Timothy Conigrave’s memoir Holding the Man has been a queer staple in Australia since its release in 1995. From conversations I’ve had, the novel is a key element in the Australian coming out welcome package, similar to Americans passing around Armistead Maupin’s Tales From the City (which ended up on my bookshelf). The universal appeal primarily stemmed from containing a range of experiences from coming of age all the way through living as an out adult, appealing to any gay male reader whenever they picked up the novel.
20 years later, Neil Armfield finally creates the cinematic adaptation of Holding the Man, and it’s breathtaking. In one way, Holding the Man is a movie adaptation of a novel that was very much of its time. In another, it breathes new life into a story that had been exhausted years ago. Holding the Man is Timothy’s elegy to his boyfriend John Caleo, with whom he had a 15-year relationship starting as teenagers until John’s death in 1992. The film opens with Timothy as an adult running to the phone in a panic and lamenting that he’s starting to forget the details of their relationship; as with Other People, John’s death is inevitable.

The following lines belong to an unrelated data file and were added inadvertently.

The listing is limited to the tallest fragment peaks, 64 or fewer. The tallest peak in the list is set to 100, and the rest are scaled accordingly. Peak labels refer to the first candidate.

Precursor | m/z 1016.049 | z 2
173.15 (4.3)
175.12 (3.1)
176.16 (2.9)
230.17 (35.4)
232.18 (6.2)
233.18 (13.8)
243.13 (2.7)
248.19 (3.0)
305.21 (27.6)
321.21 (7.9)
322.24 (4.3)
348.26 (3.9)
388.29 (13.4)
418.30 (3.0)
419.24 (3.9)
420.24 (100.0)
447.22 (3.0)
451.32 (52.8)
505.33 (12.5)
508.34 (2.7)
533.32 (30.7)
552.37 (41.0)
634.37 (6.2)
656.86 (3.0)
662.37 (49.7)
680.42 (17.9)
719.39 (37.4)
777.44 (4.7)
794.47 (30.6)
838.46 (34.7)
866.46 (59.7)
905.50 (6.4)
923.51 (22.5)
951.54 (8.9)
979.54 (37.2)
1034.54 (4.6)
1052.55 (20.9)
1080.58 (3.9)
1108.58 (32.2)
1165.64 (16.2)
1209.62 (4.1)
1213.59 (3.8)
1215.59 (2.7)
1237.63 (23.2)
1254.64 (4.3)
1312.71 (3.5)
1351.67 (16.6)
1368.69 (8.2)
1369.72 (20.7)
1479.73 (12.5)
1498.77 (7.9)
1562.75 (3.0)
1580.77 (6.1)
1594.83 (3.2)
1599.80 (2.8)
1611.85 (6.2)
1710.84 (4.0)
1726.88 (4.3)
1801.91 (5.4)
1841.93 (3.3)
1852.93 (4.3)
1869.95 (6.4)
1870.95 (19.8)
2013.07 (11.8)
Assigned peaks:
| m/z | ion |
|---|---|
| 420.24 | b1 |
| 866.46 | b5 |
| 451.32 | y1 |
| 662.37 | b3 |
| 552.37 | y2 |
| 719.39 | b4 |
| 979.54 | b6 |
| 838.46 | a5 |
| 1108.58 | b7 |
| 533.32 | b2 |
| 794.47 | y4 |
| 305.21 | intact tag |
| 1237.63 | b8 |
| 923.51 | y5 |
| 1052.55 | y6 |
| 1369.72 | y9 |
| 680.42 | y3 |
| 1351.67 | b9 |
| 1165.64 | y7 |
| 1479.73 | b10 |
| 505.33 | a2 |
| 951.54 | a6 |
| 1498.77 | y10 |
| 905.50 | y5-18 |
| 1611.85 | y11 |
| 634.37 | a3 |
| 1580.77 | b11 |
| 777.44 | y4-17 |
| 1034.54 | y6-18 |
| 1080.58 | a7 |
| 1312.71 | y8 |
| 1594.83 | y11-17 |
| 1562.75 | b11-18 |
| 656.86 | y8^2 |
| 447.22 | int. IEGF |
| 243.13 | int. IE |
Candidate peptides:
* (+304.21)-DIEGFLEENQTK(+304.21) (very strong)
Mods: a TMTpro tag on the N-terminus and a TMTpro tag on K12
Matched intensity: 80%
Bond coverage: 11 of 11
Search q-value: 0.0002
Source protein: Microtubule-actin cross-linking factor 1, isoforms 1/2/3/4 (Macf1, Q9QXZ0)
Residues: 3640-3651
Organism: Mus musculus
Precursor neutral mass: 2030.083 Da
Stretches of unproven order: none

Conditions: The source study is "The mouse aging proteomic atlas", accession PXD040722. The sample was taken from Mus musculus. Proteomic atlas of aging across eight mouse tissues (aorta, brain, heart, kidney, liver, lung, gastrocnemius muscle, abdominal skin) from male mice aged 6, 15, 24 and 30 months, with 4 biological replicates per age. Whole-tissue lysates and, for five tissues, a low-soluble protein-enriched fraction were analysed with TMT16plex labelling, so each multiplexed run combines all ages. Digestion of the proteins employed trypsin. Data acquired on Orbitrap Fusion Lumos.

In 1977, Timothy (Ryan Corr) falls in love with John (Craig Stott), the captain of their Catholic High School football team. Against their family’s wishes, they start a relationship that must be kept secret from the condemning eyes of their family and other homophobic peers. Once graduated, they go off to college in the early 80s and face a radically open queer culture that had yet to be devastated by AIDS. After navigating college, they grow together as adults, until they too have to face HIV.
Even if each of these movies have been made before – coming out in an oppressive culture, college age radical queers, and the AIDS movie – they’ve rarely been assembled as a single movie with one relationship providing a singular anchor to tie them together. Director Neil Armfield clearly has a love of the subject and an obsession over making every piece feel authentic to the novel even if it exists in a heightened reality. A remarkably assured second feature, Armfield surrounded himself with talent in every position possible. Cinematographer Germain McMicking pulls triple duty by nailing the tonal shifts from pleasant nostalgia to AIDS-y melodrama. Corr and Stott possess a palpable affection for each other through multiple eras and bad haircuts (oh yes, the teenagers are given cliche bad haircuts to compensate for having the same actors through multiple eras). The production designer nails the feel of cinema of those eras. To invert a line from David Schmader, it seems that almost everybody is on the top of their game at most possible moments.
Holding the Man tragically flew under the radar by not getting a theatrical release (seriously?!), even if it is a singularly solid film about gay men, far stronger than the likes of Stonewall (Yeah, Roland Emmerich, I still haven’t forgotten about you, motherfucker) and The Imitation Game (you neither Morten Tyldum). It earns its lengthy run time (128 minutes),is gorgeous…just don’t forget the handkerchiefs.
Holding the Man streams on Netflix